Talk with your doctor about medications that may help to prevent and relieve your allergy symptoms. This may help to prevent migraine episodes that are triggered by inflamed sinuses.

Keep a consistent sleep schedule

With spring comes more daylight. The sun rises earlier and sets later. Longer days are welcomed for many reasons. They can also change your sleep routine. It’s tempting to stay up a bit later when it’s not pitch dark by the time you get home from work.

However, one of the best things you can do to prevent migraine is to keep a consistent sleep routine. This means going to bed and waking up around the same time every day, even on weekends.

It can help to invest in some good room darkening shades so the daylight doesn’t interfere with your sleep.

Reduce bright light

Spring brings more sunny days. For some people, sunlight can be a trigger. If this is true for you, you can make some changes to manage.

Keep sunglasses handy — consider stocking up on multiple pairs. Keep a pair in your work bag, in the car, and on the front table to grab on your way out the door. This way you always have sunglasses available.

Wearing a wide-brimmed hat is another good strategy to help protect your eyes.

Also, consider the lighting in your home and workplace. You may have large windows with direct sunlight streaming in at certain times of the day. Installing curtains or blinds can help regulate the light in your space.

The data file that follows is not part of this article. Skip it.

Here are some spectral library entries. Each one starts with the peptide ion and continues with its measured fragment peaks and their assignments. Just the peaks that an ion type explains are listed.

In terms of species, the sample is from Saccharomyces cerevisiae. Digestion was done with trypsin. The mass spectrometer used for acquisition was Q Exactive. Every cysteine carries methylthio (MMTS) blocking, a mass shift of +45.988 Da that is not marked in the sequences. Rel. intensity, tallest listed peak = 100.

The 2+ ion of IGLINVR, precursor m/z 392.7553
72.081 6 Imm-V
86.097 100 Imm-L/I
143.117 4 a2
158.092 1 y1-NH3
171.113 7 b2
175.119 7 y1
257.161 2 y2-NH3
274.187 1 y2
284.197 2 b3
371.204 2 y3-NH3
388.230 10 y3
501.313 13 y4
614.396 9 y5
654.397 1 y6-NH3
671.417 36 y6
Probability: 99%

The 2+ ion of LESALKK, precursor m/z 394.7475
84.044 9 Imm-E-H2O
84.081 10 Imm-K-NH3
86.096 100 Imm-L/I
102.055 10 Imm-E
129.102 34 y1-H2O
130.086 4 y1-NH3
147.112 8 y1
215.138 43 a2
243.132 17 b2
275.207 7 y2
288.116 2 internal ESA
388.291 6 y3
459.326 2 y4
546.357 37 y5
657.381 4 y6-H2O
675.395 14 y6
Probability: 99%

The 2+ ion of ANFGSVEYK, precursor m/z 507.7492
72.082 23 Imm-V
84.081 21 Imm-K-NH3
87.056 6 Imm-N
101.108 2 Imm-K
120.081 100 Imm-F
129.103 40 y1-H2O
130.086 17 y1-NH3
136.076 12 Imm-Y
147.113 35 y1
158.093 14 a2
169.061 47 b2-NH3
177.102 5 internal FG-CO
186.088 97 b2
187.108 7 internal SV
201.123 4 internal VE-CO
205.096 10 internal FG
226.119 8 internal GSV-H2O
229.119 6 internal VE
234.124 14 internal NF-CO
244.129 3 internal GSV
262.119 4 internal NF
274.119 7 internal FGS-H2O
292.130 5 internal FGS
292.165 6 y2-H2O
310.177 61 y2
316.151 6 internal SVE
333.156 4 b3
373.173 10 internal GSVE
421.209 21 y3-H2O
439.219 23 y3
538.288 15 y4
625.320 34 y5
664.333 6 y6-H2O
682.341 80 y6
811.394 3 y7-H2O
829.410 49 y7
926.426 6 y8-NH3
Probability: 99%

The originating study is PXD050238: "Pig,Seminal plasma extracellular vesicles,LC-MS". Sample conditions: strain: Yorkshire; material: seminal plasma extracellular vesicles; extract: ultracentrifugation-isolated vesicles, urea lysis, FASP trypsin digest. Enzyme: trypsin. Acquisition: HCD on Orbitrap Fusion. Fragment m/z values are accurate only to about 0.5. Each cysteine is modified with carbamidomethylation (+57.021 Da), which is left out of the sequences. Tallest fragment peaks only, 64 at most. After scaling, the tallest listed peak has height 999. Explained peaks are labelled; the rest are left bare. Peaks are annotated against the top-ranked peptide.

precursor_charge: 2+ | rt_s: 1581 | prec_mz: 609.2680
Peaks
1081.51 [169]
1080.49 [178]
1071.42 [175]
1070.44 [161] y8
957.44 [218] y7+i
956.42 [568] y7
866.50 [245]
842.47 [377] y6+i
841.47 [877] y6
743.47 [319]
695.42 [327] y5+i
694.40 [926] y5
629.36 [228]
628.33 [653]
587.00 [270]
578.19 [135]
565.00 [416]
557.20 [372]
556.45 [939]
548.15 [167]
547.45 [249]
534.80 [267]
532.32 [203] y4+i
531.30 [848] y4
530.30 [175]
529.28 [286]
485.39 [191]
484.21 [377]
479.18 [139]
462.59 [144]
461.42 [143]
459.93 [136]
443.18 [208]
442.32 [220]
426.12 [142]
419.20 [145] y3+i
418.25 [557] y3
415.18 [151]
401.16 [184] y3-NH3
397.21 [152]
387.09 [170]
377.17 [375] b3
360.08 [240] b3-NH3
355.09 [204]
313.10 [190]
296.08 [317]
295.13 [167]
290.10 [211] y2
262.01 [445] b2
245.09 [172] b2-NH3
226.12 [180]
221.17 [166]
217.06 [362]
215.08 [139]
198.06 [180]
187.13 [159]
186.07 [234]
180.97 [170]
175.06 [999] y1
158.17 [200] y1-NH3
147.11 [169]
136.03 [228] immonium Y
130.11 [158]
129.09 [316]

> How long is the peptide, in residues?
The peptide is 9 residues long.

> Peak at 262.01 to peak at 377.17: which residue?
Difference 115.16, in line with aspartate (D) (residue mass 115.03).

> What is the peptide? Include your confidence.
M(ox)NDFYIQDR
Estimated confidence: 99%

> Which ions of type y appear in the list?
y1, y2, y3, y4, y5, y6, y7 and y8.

Be aware of changes in activity

For many people, spring is a time when they start to get more active. You may find yourself beginning to dig in the garden or getting out for walks at lunch. The good news: consistent activity may help prevent a migraine episode.

While gentle exercise is typically safe and unlikely to trigger migraine, it might not be a great idea to suddenly go for a long run if you haven’t done so in months. A sudden increase in exercise or doing something intense can trigger a migraine attack. This may be related to fatigue or dehydration.

If you haven’t been active throughout the winter months, it’s a good idea to start slow in the spring.

Stay hydrated

Dehydration can be a common migraine trigger. It’s important to stay hydrated by drinking fluids throughout the day.

Good sources of fluids include:

  • water
  • fruit juice
  • milk and milk alternatives
  • decaf hot or cold teas

Practice caution with caffeine sources such as coffee or tea. If you are used to drinking caffeine every day, it’s important to be consistent. Too much caffeine, as well as caffeine withdrawal, can both be migraine triggers.

Keep in mind that spring weather can be unpredictable. Some days still feel like winter. Other days are sunny and hot. If you’re outside and sweating more on a hot day, or you’re increasing your activity levels, you will need to increase your fluid intake.

The spring season has the potential to increase migraine frequency in some people. Fluctuations in weather, exposure to spring allergies, and changes in your daily routine can each trigger a migraine episode.

Understanding your individual springtime triggers and taking steps to manage them can help you prevent a migraine episode.